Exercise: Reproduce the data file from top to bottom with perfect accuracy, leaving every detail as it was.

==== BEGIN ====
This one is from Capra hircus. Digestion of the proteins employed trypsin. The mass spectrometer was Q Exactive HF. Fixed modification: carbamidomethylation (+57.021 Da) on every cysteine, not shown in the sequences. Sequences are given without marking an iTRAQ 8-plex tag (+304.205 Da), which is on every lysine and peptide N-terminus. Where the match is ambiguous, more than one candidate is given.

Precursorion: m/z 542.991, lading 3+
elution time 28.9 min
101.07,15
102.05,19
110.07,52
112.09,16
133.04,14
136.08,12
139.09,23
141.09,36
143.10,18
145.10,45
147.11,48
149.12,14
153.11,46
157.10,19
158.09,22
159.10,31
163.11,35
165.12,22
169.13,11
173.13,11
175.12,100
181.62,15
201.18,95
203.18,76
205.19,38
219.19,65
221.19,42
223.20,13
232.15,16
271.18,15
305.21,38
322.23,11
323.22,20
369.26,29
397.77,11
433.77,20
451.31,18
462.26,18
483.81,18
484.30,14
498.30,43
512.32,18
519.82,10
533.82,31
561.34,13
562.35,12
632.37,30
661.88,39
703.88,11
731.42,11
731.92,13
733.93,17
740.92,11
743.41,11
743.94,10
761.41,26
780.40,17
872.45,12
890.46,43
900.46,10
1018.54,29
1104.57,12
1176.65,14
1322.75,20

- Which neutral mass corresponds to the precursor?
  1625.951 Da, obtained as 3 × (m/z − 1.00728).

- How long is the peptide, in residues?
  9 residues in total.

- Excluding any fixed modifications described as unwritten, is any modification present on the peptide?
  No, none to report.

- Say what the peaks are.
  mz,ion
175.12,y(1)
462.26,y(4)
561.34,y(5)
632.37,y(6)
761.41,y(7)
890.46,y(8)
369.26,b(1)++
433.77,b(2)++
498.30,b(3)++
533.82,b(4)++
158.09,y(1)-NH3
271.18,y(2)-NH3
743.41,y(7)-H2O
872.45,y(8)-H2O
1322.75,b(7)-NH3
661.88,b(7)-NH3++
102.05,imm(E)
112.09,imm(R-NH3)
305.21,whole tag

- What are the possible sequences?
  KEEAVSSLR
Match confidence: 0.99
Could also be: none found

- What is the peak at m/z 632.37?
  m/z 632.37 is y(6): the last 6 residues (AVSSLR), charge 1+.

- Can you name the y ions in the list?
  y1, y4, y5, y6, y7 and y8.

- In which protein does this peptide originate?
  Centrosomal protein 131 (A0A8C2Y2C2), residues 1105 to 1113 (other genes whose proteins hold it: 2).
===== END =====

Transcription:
This one is from Capra hircus. Digestion of the proteins employed trypsin. The mass spectrometer was Q Exactive HF. Fixed modification: carbamidomethylation (+57.021 Da) on every cysteine, not shown in the sequences. Sequences are given without marking an iTRAQ 8-plex tag (+304.205 Da), which is on every lysine and peptide N-terminus. Where the match is ambiguous, more than one candidate is given.

Precursorion: m/z 542.991, lading 3+
elution time 28.9 min
101.07,15
102.05,19
110.07,52
112.09,16
133.04,14
136.08,12
139.09,23
141.09,36
143.10,18
145.10,45
147.11,48
149.12,14
153.11,46
157.10,19
158.09,22
159.10,31
163.11,35
165.12,22
169.13,11
173.13,11
175.12,100
181.62,15
201.18,95
203.18,76
205.19,38
219.19,65
221.19,42
223.20,13
232.15,16
271.18,15
305.21,38
322.23,11
323.22,20
369.26,29
397.77,11
433.77,20
451.31,18
462.26,18
483.81,18
484.30,14
498.30,43
512.32,18
519.82,10
533.82,31
561.34,13
562.35,12
632.37,30
661.88,39
703.88,11
731.42,11
731.92,13
733.93,17
740.92,11
743.41,11
743.94,10
761.41,26
780.40,17
872.45,12
890.46,43
900.46,10
1018.54,29
1104.57,12
1176.65,14
1322.75,20

- Which neutral mass corresponds to the precursor?
  1625.951 Da, obtained as 3 × (m/z − 1.00728).

- How long is the peptide, in residues?
  9 residues in total.

- Excluding any fixed modifications described as unwritten, is any modification present on the peptide?
  No, none to report.

- Say what the peaks are.
  mz,ion
175.12,y(1)
462.26,y(4)
561.34,y(5)
632.37,y(6)
761.41,y(7)
890.46,y(8)
369.26,b(1)++
433.77,b(2)++
498.30,b(3)++
533.82,b(4)++
158.09,y(1)-NH3
271.18,y(2)-NH3
743.41,y(7)-H2O
872.45,y(8)-H2O
1322.75,b(7)-NH3
661.88,b(7)-NH3++
102.05,imm(E)
112.09,imm(R-NH3)
305.21,whole tag

- What are the possible sequences?
  KEEAVSSLR
Match confidence: 0.99
Could also be: none found

- What is the peak at m/z 632.37?
  m/z 632.37 is y(6): the last 6 residues (AVSSLR), charge 1+.

- Can you name the y ions in the list?
  y1, y4, y5, y6, y7 and y8.

- In which protein does this peptide originate?
  Centrosomal protein 131 (A0A8C2Y2C2), residues 1105 to 1113 (other genes whose proteins hold it: 2).